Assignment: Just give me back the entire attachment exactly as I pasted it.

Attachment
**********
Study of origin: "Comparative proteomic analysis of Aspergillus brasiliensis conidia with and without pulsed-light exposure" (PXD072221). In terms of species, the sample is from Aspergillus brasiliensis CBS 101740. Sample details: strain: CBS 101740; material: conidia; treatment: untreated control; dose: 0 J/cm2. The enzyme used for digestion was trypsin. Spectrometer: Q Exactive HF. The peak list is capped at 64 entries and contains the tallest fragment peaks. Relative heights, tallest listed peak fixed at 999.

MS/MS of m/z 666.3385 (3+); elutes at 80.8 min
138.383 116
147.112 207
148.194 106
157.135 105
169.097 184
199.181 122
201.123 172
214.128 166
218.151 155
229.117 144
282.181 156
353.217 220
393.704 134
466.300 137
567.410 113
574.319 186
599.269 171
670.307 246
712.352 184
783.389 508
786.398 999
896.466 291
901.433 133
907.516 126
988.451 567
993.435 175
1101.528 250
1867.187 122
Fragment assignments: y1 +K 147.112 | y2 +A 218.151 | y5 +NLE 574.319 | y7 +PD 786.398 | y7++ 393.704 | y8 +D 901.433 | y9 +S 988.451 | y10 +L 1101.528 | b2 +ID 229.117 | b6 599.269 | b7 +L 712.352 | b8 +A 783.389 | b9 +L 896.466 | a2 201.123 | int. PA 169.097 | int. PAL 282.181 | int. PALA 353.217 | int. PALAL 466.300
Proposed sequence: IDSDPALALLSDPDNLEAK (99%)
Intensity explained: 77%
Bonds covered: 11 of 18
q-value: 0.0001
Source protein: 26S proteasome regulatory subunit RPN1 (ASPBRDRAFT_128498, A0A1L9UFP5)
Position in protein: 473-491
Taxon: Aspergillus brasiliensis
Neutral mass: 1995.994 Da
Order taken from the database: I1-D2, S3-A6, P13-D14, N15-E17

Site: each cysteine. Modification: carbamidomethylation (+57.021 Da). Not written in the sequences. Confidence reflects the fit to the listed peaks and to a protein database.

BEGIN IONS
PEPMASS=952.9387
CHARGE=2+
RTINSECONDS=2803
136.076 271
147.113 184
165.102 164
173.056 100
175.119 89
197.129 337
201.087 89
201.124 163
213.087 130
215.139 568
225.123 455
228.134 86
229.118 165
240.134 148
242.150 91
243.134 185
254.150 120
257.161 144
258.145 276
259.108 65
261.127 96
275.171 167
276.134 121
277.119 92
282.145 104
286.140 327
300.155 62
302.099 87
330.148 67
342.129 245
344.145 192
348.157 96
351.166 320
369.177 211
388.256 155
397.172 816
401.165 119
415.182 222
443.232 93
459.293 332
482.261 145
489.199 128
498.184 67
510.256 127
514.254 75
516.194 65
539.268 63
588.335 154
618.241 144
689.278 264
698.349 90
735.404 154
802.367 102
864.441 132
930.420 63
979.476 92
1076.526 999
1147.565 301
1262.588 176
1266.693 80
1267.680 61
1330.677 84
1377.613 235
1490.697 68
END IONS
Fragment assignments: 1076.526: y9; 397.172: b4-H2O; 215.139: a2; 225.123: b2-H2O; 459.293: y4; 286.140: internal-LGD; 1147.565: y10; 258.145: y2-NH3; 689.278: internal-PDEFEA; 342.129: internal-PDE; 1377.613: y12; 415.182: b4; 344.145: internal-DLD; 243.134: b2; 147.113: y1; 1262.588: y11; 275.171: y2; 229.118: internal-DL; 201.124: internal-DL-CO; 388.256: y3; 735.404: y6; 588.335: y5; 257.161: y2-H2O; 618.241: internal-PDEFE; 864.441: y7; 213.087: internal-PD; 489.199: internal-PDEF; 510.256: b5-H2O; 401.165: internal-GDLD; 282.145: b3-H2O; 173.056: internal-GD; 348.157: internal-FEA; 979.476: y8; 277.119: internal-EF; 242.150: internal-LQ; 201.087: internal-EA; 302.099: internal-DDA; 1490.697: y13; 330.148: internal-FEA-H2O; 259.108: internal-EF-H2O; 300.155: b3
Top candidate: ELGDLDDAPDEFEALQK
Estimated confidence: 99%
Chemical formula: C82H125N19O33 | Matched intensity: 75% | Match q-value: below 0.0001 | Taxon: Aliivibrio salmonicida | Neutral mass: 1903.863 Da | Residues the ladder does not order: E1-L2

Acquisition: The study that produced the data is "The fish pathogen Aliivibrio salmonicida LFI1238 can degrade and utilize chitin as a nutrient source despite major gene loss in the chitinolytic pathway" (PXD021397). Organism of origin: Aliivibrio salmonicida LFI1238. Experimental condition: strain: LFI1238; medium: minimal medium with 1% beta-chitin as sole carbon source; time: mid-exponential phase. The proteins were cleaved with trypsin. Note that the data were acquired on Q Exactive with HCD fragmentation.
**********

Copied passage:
Study of origin: "Comparative proteomic analysis of Aspergillus brasiliensis conidia with and without pulsed-light exposure" (PXD072221). In terms of species, the sample is from Aspergillus brasiliensis CBS 101740. Sample details: strain: CBS 101740; material: conidia; treatment: untreated control; dose: 0 J/cm2. The enzyme used for digestion was trypsin. Spectrometer: Q Exactive HF. The peak list is capped at 64 entries and contains the tallest fragment peaks. Relative heights, tallest listed peak fixed at 999.

MS/MS of m/z 666.3385 (3+); elutes at 80.8 min
138.383 116
147.112 207
148.194 106
157.135 105
169.097 184
199.181 122
201.123 172
214.128 166
218.151 155
229.117 144
282.181 156
353.217 220
393.704 134
466.300 137
567.410 113
574.319 186
599.269 171
670.307 246
712.352 184
783.389 508
786.398 999
896.466 291
901.433 133
907.516 126
988.451 567
993.435 175
1101.528 250
1867.187 122
Fragment assignments: y1 +K 147.112 | y2 +A 218.151 | y5 +NLE 574.319 | y7 +PD 786.398 | y7++ 393.704 | y8 +D 901.433 | y9 +S 988.451 | y10 +L 1101.528 | b2 +ID 229.117 | b6 599.269 | b7 +L 712.352 | b8 +A 783.389 | b9 +L 896.466 | a2 201.123 | int. PA 169.097 | int. PAL 282.181 | int. PALA 353.217 | int. PALAL 466.300
Proposed sequence: IDSDPALALLSDPDNLEAK (99%)
Intensity explained: 77%
Bonds covered: 11 of 18
q-value: 0.0001
Source protein: 26S proteasome regulatory subunit RPN1 (ASPBRDRAFT_128498, A0A1L9UFP5)
Position in protein: 473-491
Taxon: Aspergillus brasiliensis
Neutral mass: 1995.994 Da
Order taken from the database: I1-D2, S3-A6, P13-D14, N15-E17

Site: each cysteine. Modification: carbamidomethylation (+57.021 Da). Not written in the sequences. Confidence reflects the fit to the listed peaks and to a protein database.

BEGIN IONS
PEPMASS=952.9387
CHARGE=2+
RTINSECONDS=2803
136.076 271
147.113 184
165.102 164
173.056 100
175.119 89
197.129 337
201.087 89
201.124 163
213.087 130
215.139 568
225.123 455
228.134 86
229.118 165
240.134 148
242.150 91
243.134 185
254.150 120
257.161 144
258.145 276
259.108 65
261.127 96
275.171 167
276.134 121
277.119 92
282.145 104
286.140 327
300.155 62
302.099 87
330.148 67
342.129 245
344.145 192
348.157 96
351.166 320
369.177 211
388.256 155
397.172 816
401.165 119
415.182 222
443.232 93
459.293 332
482.261 145
489.199 128
498.184 67
510.256 127
514.254 75
516.194 65
539.268 63
588.335 154
618.241 144
689.278 264
698.349 90
735.404 154
802.367 102
864.441 132
930.420 63
979.476 92
1076.526 999
1147.565 301
1262.588 176
1266.693 80
1267.680 61
1330.677 84
1377.613 235
1490.697 68
END IONS
Fragment assignments: 1076.526: y9; 397.172: b4-H2O; 215.139: a2; 225.123: b2-H2O; 459.293: y4; 286.140: internal-LGD; 1147.565: y10; 258.145: y2-NH3; 689.278: internal-PDEFEA; 342.129: internal-PDE; 1377.613: y12; 415.182: b4; 344.145: internal-DLD; 243.134: b2; 147.113: y1; 1262.588: y11; 275.171: y2; 229.118: internal-DL; 201.124: internal-DL-CO; 388.256: y3; 735.404: y6; 588.335: y5; 257.161: y2-H2O; 618.241: internal-PDEFE; 864.441: y7; 213.087: internal-PD; 489.199: internal-PDEF; 510.256: b5-H2O; 401.165: internal-GDLD; 282.145: b3-H2O; 173.056: internal-GD; 348.157: internal-FEA; 979.476: y8; 277.119: internal-EF; 242.150: internal-LQ; 201.087: internal-EA; 302.099: internal-DDA; 1490.697: y13; 330.148: internal-FEA-H2O; 259.108: internal-EF-H2O; 300.155: b3
Top candidate: ELGDLDDAPDEFEALQK
Estimated confidence: 99%
Chemical formula: C82H125N19O33 | Matched intensity: 75% | Match q-value: below 0.0001 | Taxon: Aliivibrio salmonicida | Neutral mass: 1903.863 Da | Residues the ladder does not order: E1-L2

Acquisition: The study that produced the data is "The fish pathogen Aliivibrio salmonicida LFI1238 can degrade and utilize chitin as a nutrient source despite major gene loss in the chitinolytic pathway" (PXD021397). Organism of origin: Aliivibrio salmonicida LFI1238. Experimental condition: strain: LFI1238; medium: minimal medium with 1% beta-chitin as sole carbon source; time: mid-exponential phase. The proteins were cleaved with trypsin. Note that the data were acquired on Q Exactive with HCD fragmentation.